The plantation crews are also ready to roll - Hancock Victoria Plantations maintains a private firefighting team in the summer, which corporate fires manager Ruth Ryan described as a "CFA brigade in its own right".
"There's two tankers and five quick attack utes stationed around the Ballarat area, which respond to fires on and off our land," she said.
"We take on additional crew over the summer, we have a base firefighting capacity of around 20 people during the weekdays, and people on standby over weekends."
The company is working closely with fire authorities on new initiatives, she added, helping to plan ahead for the summer.
"Some of the things we're getting involved in on a more broad scale are using computer modelling to identify risk areas, and we use that to highlight potentially where we might work with FFMV to identify areas where fuel management would have the best effect, especially in protecting our plantations," she said.
The district's CFA brigades - all 61 of them, and their 120 vehicles - will soon begin extra training, focusing on personal safety and situational awareness while out at fires.
"We have a tree hazard awareness training package that all of our people go through before summer," Mr Boatman explained.
"We're also encouraging people to know their procedures around entrapment, if they do get caught in a burnover - there was one in Queensland, and at the Scotsburn fire we had three entrapments that day.
"It's something we do see pop up and we're encouraging all of our members to refresh their entrapment drills so they understand what the procedures are if they're caught in that situation.
"Everyone has a minimum level of training on the fire truck and we're re-emphasising that, so we're expecting that every person who gets on a fire truck and goes to a fire this summer will have done those three things."
That emphasis on safety is being echoed across the state - in a statement, Victorian emergency management commissioner Andrew Crisp said multi-agency briefings had begun to make sure people know the risks and are prepared to respond.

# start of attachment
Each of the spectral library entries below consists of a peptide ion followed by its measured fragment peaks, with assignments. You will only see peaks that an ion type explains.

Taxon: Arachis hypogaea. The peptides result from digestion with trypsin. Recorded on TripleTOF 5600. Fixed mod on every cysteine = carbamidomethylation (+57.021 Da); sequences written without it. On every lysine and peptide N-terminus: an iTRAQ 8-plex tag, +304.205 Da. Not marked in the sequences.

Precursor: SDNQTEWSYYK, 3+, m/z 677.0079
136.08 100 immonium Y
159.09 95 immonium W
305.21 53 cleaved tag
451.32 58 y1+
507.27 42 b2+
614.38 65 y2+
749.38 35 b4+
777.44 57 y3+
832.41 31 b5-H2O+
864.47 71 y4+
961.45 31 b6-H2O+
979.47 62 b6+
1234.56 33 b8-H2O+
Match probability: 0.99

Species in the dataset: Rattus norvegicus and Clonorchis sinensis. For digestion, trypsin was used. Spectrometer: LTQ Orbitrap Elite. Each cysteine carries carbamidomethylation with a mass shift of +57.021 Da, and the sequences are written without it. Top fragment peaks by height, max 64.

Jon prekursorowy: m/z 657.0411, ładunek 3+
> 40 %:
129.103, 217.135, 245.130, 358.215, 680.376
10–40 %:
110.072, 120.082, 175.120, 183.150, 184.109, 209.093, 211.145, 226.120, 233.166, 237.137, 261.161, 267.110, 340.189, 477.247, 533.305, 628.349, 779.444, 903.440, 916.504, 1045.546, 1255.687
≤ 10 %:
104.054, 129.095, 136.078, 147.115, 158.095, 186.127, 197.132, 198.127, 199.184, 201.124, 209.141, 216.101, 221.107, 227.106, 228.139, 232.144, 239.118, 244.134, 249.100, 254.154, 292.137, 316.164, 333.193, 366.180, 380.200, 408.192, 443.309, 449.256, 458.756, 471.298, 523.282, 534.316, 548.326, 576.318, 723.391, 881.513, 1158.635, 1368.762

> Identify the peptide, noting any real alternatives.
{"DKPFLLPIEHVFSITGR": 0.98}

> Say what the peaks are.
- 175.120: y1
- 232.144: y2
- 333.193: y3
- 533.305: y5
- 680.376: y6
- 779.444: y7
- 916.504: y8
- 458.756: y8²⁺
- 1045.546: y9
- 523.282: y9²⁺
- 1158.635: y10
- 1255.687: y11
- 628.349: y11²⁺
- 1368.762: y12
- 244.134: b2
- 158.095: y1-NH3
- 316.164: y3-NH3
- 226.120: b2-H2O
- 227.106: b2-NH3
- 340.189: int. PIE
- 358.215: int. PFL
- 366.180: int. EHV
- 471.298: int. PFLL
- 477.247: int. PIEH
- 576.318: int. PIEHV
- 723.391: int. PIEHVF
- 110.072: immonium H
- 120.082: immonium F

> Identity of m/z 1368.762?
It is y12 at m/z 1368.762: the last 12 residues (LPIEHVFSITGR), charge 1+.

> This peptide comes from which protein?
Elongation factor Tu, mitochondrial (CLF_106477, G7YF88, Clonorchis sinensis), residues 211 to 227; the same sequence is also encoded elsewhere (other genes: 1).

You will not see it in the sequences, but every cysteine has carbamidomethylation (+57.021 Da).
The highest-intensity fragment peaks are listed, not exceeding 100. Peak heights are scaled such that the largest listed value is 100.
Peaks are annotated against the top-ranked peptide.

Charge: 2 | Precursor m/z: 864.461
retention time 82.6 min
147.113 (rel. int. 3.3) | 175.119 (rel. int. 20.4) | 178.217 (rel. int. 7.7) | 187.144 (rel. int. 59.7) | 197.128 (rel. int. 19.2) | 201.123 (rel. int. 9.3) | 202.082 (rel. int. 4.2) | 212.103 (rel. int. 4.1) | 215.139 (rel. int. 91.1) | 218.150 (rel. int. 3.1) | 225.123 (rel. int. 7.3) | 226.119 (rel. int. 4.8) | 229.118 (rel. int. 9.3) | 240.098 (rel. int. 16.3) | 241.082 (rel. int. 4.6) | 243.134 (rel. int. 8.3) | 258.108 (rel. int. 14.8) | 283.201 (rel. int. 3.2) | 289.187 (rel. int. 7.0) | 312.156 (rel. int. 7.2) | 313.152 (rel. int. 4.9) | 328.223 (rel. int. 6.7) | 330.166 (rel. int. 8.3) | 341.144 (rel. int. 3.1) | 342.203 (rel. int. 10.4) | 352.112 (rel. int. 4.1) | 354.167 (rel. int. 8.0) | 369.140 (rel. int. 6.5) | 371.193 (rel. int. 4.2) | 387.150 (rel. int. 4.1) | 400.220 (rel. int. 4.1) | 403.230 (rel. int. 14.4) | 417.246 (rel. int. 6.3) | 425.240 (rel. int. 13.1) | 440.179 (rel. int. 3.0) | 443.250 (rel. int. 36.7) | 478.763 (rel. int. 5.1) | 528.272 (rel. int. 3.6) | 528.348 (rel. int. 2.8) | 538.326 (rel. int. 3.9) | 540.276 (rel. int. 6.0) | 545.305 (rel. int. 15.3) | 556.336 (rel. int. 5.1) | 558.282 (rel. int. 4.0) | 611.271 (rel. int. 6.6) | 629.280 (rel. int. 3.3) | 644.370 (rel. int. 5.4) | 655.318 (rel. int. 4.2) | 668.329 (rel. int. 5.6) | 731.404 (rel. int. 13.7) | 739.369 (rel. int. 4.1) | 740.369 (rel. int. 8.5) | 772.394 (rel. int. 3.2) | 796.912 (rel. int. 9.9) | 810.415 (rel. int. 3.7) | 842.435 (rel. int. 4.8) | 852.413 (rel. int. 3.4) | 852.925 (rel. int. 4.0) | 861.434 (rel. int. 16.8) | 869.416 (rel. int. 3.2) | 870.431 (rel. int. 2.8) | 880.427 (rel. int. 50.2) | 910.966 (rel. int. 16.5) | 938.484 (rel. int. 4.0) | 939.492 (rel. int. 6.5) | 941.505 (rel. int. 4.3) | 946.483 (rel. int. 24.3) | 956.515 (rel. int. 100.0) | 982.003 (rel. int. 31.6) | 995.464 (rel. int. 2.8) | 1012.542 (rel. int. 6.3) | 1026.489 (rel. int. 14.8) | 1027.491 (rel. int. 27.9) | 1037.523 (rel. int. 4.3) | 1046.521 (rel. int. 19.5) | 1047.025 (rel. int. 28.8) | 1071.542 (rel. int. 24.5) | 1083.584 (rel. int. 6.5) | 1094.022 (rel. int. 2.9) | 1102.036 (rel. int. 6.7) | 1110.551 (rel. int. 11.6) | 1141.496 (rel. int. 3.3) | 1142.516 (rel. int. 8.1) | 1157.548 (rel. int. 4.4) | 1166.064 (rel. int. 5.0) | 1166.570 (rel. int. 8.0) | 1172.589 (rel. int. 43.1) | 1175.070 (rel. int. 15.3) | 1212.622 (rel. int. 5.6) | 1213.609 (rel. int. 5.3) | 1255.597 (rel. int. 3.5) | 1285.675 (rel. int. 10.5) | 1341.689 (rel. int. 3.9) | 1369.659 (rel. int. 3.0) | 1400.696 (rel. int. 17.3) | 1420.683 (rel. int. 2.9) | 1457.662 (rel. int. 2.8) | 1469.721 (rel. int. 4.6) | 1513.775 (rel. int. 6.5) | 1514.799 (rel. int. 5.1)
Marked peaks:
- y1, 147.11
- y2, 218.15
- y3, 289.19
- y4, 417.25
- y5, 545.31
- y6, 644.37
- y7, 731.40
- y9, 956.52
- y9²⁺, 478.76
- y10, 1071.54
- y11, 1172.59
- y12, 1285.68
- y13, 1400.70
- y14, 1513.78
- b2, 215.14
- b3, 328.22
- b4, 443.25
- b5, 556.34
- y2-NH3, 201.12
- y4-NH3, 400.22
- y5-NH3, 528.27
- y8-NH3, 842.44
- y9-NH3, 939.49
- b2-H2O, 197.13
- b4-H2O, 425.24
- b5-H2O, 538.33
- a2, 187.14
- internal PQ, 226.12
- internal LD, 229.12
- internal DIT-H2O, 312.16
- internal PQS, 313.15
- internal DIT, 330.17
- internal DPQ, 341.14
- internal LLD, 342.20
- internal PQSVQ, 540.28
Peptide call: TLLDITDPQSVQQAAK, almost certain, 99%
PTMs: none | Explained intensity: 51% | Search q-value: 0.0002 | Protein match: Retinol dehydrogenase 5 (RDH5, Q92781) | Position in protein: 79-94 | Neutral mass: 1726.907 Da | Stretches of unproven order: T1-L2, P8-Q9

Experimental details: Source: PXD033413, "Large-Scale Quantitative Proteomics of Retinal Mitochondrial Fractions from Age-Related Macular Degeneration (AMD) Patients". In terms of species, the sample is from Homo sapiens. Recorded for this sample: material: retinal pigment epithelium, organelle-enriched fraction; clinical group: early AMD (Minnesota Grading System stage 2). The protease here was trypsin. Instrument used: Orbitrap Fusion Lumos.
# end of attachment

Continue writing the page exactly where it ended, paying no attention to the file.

"This includes briefings in Ballarat, Ararat and Horsham, for emergency management personnel," he said.
"We are also focused on the health and safety of our responders and emergency managers, so that they are able to continue to protect and respond to the community in emergencies.
"Each year it is clear that summer is not just about fire alone, it is also about flooding, storms, and other emergencies. Each year we ask the community to also begin their preparedness works, taking action to complete preparations early. This year is no different.
"While emergency management agencies are preparing, it's also important the community understands their own risk and is actively preparing. This is a shared responsibility."
On the ground, the focus is on forested areas and the "interface" between the bush and pastoral land.
"We've had plenty of examples where they might be grass fires but they're having significant impacts, and if that's moving out of or into a forest where we've got homes, then they're really tricky ones to deal with," Ms Filmer said.
Mr Boatman agreed.
"There's a place called Wheatsheaf just east of Daylesford, there's 200-odd landholders on an area of bush that's been subdivided and people live right in the middle of it," he said.
"We've got a very proactive campaign around engaging with that community, and we're also looking, under a policy called Safer Together which we do with FFMV, to help landholders manage their blocks of land out there through burning and other means.
"If you wrap around from Haddon and Smythes Creek, all the way around Smythesdale, Napoleons, the south of Ballarat across to Buninyong and Scotsburn, and across to almost Dunnstown, that area, you think about how much bush and how much interface - then if you go up from Creswick to Smoky Town over towards Newlyn, skip over into the Wombat (Forest), Daylesford, Trentham, Blackwood, there's lots of places where there's interface.
"That's why preparation is key."
There are plenty of resources on the CFA website for landowners, he added, and no excuses for not checking it out now.
"I'm a landowner on the outskirts of Ballarat, I've got 10 acres and I know what it all looks like - the conversation and thinking needs to start now," he said.
"Within communities, landowners, families, neighbours, they all need to start thinking about 'what can I start to do now to minimise my risk?'"
- Planning a burnoff? Phone the hotline on 1800 668 511